1805 ENGLISH POETRY 1579-1830: SPENSER AND THE TRADITION

Gilbert West

Robert Southey to G. C. Bedford, 13 April 1805; Life and Correspondence (1849-50) 2:328.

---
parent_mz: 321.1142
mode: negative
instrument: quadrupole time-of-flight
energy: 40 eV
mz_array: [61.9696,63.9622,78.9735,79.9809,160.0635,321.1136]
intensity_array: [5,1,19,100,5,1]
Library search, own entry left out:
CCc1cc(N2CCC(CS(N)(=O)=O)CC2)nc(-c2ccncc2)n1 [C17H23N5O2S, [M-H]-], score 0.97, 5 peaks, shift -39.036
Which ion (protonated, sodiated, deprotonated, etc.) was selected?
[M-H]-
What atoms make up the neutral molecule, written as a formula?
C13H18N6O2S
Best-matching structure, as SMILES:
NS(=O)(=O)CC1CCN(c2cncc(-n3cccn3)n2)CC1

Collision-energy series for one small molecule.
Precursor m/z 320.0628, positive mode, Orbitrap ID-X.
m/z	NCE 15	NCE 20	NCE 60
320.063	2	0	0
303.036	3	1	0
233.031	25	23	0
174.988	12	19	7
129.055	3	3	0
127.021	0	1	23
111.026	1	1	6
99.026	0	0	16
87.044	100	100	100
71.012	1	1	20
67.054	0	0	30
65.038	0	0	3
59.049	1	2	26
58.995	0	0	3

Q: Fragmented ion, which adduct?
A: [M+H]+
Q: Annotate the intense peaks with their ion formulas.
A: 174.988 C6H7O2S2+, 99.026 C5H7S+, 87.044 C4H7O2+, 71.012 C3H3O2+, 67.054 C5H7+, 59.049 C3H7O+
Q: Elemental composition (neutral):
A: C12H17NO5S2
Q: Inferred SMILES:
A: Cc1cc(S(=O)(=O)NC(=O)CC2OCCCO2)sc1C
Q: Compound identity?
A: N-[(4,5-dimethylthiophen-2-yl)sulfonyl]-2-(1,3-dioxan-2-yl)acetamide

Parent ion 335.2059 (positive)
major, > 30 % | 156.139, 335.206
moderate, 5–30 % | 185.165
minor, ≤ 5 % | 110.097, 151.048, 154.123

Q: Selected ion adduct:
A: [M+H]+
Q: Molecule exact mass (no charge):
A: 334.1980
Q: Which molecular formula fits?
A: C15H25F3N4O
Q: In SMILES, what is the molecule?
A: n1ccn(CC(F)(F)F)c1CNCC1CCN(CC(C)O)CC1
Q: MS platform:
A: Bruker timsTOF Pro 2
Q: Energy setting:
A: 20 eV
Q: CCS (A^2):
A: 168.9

I shall endeavour [in Specimens of the later English Poets?] to account for the decline of poetry after the age of Shakespeare and Spenser, in spite of the great exceptions during the Commonwealth, and to trace the effect produced by the restorers of a better taste, of whom Thomson and Gilbert West are to be esteemed the chief, before the Wartons, with this difference, that what he [sic] did was the the effect of his own genius, what they, by a feeling of the genius of others. This reign will rank very high in poetical history. Goldsmith, Cowper, Burns, are all original, and all unequalled in their way. Falconer is another whose works will last forever.